February 23, 2010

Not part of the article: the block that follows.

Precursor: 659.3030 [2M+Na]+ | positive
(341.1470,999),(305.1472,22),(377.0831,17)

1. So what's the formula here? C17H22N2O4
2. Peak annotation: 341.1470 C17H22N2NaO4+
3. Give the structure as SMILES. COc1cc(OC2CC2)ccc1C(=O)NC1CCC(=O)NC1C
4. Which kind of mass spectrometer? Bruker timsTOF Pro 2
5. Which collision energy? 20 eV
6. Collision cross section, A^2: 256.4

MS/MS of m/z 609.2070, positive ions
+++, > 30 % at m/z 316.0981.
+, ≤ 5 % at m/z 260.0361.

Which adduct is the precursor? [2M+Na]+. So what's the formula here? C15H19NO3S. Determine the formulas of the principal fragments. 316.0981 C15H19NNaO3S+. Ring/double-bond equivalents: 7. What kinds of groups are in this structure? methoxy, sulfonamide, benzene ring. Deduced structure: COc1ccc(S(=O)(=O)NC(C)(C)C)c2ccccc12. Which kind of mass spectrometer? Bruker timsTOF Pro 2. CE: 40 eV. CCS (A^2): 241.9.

Charm has its place, but in theater it is not something that particularly interests me. Charm is for cocktail parties and meeting one’s future in-laws. Charm wears thin rather quickly on stage. That said, Jonah Weston in The Devil and Billy Markham is a charming performer, truly. And Shel Silverstein’s epic poem is a charming piece of writing. Would that both were less charming and more unhinged. Not that I didn’t enjoy the time I spent with both at the Curious Comedy Club, but I would have enjoyed it much more had it been, say, 20 minutes of charm instead of an hour +. The material itself is mostly to blame. Ironically, Silverstein’s epic poem about the devil’s comeuppance, is actually less quirky and subversive than his children’s writings, given the subject matter. There are witty turns of phrase and tidbits of surprise, but for the most part, the extended poem kills time reaching for rhymes and juxtaposing celebrity villains with boring party entertainments. Yes, I chuckled, twice, but rhyming couplets (they probably weren’t couplets, but still) can be limiting and, as with Shakespeare, demand specific character and emotional investment to become engaging theater. This piece was done in NY (paired with a Mamet one-act) without much success and one can see why, it feels dated from the onset and encourages a sort of Burl Ives (tip of the hat) meets Garrison Keller (wink) reading that undermines any theatricality that might be mined from its limited scope. Performing at Curious Comedy doesn’t help – it isn’t a bar and it isn’t a theater and this in-between setting only emphasizes the production’s weaknesses (though given so blank a setting, an imaginative designer could have helped immensely). The stage is set symmetrically (yawn), Tom Waits is on the soundtrack, and, of course, at the given time, our performer sits at the edge of the stage to recount his story (even though half of the audience lose their view of him). It’s all so generic and expected, there’s no spontaneity, no hint of danger. But it’s charming. This is theater you can bring mom and dad to: sweet and safe, with a beer back.